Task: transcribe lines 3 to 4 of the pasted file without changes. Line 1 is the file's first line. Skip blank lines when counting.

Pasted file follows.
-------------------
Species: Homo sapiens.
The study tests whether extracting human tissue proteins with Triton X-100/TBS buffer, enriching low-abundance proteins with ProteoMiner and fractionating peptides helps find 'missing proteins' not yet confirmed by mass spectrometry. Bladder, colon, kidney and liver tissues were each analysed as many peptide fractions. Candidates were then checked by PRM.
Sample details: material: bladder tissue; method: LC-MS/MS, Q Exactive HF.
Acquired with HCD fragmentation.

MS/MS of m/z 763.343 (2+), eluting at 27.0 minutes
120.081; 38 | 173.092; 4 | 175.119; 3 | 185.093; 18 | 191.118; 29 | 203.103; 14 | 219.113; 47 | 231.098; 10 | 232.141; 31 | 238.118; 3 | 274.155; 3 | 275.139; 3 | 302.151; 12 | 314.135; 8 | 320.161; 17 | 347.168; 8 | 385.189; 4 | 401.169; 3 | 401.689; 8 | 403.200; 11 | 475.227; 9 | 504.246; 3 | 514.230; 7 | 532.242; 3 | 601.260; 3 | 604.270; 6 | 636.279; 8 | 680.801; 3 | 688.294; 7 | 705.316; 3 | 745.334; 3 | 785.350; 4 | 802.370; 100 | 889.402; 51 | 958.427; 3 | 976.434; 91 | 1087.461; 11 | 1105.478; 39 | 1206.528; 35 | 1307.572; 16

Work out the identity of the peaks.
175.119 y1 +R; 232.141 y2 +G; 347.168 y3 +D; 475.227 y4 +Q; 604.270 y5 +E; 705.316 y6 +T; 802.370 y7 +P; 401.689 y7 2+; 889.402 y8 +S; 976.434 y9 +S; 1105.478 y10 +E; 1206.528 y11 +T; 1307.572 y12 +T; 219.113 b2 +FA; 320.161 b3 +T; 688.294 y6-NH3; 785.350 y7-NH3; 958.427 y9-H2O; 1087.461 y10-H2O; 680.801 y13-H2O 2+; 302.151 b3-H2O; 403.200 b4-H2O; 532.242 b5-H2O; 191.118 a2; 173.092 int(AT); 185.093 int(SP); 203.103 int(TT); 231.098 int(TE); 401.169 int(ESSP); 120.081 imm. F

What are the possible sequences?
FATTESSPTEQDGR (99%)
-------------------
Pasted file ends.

Sample details: material: bladder tissue; method: LC-MS/MS, Q Exactive HF.
Acquired with HCD fragmentation.